Sharky at EclipseCon Europe

November 2, 2013

Klemens and I have been at the EclipseCon Europe in Ludwigsburg and got the chance to demo sharky there. When we came there and saw the big room our talk was assigned to, i became speechless. It wasn’t a room, but rather a hall. Really impressive. Never talked on such a big stage.

The talk was really nice; in fact it was the funniest talk i have ever had. You already know that sharky is a big wild one with his own mind. So this nasty fish refused to follow some of our commands. For instance sharky decided to fly higher and higher without any interest to get back down to us. (Well, it was not sharky’s fault. A loose cable blocked the diving mode). So i sent out Klemens to catch sharky again :D But how to catch a sharky that is flying in a height of 10 meters? Well, i still don’t know, but ask Klemens because he managed.

At the end, we could demo all things we had planned to do. And it seemed that the attendees really loved sharky and his little accidental misbehaviour.

For me it was one of the talks i will never forget. Was sooo much fun and a lot things happened to laugh about. Two people made a movie about the talk and i am looking forward to their release…

Here you can see a little movie by Benjamin Cabe. Jonas Helmig was volunteer to rc sharky by a 3D-sensor.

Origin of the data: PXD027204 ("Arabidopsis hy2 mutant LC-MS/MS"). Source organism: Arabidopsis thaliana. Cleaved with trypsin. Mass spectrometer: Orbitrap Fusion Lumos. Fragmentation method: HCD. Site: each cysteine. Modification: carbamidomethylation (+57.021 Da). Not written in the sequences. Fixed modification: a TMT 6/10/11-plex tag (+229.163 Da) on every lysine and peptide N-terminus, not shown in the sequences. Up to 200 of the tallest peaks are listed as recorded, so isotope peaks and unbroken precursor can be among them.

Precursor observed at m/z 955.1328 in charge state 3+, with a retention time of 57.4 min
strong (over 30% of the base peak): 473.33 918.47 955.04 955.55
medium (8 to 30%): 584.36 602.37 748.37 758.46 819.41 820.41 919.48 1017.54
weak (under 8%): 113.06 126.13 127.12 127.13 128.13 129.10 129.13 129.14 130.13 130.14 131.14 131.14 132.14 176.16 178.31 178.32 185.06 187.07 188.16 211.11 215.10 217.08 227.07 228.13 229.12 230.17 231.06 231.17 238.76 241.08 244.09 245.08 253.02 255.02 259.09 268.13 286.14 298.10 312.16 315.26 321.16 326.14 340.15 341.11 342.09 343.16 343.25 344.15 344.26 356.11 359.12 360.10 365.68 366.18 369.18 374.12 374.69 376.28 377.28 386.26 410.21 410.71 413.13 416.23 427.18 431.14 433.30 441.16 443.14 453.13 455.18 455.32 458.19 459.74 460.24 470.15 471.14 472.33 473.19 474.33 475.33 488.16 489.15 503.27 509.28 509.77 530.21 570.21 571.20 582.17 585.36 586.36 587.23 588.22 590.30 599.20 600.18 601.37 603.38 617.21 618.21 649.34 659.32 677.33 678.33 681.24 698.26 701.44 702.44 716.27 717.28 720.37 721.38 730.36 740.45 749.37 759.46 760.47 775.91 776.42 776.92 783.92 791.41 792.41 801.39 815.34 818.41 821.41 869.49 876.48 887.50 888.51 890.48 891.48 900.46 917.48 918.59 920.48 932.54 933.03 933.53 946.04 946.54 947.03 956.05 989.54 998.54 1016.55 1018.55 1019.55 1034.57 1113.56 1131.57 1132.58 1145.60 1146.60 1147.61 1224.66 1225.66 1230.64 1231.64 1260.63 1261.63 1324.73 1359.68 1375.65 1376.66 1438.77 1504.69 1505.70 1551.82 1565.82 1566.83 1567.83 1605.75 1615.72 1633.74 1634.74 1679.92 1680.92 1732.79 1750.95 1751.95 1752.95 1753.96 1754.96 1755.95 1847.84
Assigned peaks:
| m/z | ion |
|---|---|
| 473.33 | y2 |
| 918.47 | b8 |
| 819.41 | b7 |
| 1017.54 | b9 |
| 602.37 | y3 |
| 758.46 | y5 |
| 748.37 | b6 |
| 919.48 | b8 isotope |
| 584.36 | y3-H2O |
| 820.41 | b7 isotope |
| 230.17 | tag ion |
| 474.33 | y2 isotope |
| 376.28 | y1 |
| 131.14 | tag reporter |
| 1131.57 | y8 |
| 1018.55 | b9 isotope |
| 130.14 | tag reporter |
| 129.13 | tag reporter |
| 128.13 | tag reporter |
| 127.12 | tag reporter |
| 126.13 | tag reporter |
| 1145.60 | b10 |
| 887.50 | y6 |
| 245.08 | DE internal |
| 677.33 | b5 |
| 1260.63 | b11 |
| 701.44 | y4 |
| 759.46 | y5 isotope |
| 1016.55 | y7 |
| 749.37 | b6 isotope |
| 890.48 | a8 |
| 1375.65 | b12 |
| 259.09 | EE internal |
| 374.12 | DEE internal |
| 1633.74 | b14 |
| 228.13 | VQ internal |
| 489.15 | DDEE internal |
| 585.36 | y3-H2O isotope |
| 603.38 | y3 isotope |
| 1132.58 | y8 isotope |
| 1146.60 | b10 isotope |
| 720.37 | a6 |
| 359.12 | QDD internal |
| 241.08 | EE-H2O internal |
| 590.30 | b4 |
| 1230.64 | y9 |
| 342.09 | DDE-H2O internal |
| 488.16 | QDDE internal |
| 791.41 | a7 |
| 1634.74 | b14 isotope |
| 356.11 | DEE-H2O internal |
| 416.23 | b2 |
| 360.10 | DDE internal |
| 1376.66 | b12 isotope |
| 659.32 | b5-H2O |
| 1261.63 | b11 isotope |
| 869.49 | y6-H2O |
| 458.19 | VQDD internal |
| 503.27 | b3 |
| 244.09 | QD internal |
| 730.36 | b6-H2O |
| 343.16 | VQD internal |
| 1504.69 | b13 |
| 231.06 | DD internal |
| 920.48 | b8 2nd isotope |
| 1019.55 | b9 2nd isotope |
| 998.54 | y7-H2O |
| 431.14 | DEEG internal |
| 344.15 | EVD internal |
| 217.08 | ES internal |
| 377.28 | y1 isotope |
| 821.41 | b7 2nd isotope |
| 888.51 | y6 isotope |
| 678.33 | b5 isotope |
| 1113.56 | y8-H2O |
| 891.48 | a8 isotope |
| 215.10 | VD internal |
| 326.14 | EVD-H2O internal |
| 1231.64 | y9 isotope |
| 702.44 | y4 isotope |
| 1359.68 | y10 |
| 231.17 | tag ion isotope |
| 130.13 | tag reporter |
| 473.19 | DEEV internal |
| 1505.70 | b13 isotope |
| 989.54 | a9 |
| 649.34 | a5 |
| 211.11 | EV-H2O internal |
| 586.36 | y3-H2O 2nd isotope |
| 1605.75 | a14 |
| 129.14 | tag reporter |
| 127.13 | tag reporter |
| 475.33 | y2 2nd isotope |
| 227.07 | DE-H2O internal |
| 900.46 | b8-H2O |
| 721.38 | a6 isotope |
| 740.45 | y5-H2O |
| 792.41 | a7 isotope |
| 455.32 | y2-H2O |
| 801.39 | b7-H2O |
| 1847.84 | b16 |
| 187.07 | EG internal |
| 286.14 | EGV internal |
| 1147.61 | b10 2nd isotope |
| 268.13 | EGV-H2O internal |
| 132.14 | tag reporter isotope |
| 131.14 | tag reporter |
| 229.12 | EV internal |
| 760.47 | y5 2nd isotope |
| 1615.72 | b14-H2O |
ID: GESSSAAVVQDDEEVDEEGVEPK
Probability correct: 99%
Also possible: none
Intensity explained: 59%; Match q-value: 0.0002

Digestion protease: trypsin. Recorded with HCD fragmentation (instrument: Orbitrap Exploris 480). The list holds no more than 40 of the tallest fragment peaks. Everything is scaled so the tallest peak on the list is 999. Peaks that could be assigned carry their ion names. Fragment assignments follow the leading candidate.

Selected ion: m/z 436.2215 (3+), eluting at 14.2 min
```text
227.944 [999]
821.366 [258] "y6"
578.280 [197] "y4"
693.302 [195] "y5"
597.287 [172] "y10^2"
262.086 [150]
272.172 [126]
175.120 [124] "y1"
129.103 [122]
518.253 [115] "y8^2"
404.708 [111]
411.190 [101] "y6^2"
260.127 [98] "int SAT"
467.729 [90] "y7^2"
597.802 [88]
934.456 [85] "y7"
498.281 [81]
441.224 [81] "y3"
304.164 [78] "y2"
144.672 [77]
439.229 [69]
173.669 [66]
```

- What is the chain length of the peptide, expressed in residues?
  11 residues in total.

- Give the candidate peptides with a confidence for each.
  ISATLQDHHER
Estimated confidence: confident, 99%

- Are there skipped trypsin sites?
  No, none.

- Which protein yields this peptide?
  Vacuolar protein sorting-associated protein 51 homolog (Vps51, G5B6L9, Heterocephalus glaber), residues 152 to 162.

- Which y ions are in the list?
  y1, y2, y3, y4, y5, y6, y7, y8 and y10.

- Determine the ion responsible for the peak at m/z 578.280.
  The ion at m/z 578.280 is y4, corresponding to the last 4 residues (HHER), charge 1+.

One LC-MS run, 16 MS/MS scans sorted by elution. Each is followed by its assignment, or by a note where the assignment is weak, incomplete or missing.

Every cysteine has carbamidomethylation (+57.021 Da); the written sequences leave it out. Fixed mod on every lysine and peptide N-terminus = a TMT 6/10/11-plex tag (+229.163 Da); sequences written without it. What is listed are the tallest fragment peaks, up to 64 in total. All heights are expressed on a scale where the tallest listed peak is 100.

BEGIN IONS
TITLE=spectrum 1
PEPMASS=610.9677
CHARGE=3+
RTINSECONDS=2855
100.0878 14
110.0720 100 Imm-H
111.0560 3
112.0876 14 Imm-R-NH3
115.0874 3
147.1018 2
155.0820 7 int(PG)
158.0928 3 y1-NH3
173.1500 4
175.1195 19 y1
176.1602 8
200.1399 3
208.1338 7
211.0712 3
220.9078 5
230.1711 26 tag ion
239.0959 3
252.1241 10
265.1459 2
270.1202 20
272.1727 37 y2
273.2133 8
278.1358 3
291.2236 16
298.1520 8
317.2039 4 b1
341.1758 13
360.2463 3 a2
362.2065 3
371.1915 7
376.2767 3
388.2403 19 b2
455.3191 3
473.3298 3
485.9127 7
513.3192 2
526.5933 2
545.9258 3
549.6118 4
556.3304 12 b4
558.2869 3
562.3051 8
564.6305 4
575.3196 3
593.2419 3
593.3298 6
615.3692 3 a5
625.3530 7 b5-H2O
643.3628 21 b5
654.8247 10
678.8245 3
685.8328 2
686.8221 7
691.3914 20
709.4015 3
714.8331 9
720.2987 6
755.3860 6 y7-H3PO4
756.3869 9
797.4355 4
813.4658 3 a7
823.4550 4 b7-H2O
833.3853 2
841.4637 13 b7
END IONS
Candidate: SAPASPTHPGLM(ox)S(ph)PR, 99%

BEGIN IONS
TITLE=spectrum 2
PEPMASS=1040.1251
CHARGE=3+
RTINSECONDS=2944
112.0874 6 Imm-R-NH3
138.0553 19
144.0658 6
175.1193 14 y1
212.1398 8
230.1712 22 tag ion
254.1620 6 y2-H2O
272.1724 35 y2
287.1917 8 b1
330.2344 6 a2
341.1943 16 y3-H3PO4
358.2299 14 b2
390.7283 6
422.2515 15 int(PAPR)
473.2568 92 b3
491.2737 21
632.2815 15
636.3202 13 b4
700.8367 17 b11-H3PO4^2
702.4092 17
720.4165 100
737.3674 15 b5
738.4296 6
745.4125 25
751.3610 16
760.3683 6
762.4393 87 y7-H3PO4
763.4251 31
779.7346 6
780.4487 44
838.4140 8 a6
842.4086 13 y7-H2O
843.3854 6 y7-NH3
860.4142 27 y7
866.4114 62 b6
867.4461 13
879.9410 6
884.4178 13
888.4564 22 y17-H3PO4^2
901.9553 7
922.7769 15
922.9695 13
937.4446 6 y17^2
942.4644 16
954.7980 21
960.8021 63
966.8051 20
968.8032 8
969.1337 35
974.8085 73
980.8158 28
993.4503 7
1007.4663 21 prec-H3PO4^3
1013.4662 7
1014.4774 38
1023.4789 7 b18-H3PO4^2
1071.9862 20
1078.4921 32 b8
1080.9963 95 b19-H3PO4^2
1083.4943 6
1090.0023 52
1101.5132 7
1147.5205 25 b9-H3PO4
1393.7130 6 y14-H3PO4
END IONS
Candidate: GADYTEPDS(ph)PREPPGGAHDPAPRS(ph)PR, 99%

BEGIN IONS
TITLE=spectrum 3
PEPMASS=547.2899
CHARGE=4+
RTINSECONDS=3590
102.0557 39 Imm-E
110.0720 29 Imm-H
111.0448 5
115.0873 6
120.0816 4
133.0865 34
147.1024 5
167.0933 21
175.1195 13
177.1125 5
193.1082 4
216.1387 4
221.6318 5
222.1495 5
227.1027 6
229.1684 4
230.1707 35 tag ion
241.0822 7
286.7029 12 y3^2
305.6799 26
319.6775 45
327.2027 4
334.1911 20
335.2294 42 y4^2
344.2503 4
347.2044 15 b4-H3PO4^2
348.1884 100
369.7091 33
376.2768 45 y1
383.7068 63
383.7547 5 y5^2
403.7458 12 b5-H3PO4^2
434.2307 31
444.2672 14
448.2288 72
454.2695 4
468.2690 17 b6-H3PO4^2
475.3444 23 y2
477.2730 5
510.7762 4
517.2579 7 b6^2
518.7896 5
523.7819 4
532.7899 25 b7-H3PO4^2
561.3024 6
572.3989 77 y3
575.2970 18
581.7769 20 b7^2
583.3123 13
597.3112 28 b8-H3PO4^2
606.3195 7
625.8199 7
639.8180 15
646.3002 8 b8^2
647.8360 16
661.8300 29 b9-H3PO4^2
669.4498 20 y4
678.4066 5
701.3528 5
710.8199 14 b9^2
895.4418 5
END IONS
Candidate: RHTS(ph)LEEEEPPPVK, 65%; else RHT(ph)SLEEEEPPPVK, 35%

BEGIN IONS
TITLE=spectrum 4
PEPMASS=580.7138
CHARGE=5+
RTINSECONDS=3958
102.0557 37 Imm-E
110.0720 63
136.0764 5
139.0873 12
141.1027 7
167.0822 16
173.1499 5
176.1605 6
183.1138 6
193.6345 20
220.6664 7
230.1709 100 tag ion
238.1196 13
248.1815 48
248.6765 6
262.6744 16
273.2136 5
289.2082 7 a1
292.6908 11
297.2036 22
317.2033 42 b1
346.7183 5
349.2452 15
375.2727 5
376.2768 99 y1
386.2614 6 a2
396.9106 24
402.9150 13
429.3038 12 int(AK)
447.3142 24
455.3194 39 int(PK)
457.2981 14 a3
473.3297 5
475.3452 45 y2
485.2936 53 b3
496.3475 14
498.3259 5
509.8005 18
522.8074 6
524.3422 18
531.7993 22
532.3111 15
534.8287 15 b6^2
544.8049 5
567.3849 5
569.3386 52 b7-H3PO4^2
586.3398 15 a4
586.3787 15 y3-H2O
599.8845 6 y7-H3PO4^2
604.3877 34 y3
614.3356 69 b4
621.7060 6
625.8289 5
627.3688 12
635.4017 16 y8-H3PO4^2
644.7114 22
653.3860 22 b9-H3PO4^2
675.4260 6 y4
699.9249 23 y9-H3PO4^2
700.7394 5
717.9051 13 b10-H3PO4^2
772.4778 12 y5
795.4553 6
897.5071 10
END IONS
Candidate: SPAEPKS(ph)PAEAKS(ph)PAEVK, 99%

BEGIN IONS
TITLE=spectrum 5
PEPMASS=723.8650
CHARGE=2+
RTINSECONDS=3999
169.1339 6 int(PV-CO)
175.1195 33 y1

And an image during prepartion of sharky before the talk by my friend @ekkescorner:


Thanks a lot to Jelena from foundation. She helped a lot preparing things…

Sharky – Jnect on BeagleBone with Eclipse Paho

October 14, 2013

During weekend Klemens and me worked hard on a Jnect-M2M integration.

If you follow the image from “Sharky – his evolution progress“, you can see that OpenNI and NiTE are running on an Ubuntu hardware and not on a beagle bone black. The problem was, that NiTE does not support ARM processors for now.

Ubuntu running OpenNI and NiTE

So we got the idea to track the coordinates of parts of the human body (joints) on the Ubuntu hardware using OpenNI and to send the coordinates to an external M2M-Server running on a beagle bone.

The informations sent by OpenNI java wrapper to the M2M-Server (topic=skeleton) look like:

skeleton {
   joint = Left-Hand
   x = 123.45
   y = 211.77
   z = 86.78

Jnect with M2M Client

We used the Jnect project and added M2M support to it. So Jnect no longer depends on the Microsoft Kinect Library, but also may use a M2M-Connector to get skeleton information from the M2M-Server.

Jnect will subscribe to the topic=skeleton from the M2M-Server and gets the coordinates of the tracked joints by OpenNI. Implementing some glue code it was simple to build the EMF-body-model defined by Jnect. Since Jnect also provides API to register GestureDetectors, we could use the provided API to add a LeftHandUpGestureDetector.

Finally we installed the Jnect bundles on an Equinox OSGi runtime running on a beagle bone black.

What happens in detail

The ASUS 3D-sensor is connected to the Ubuntu hardware. Running an implemented Java-Wrapper, the sensor will send pictures to OpenNI and OpenNI will pass skeleton informations to the Java-Wrapper. We put the given coordinates to a datastructure and pass them to the M2M server using Eclipse Paho.

The M2M server receives the messages and passes it to the Jnect M2M client running on the beagle bone black.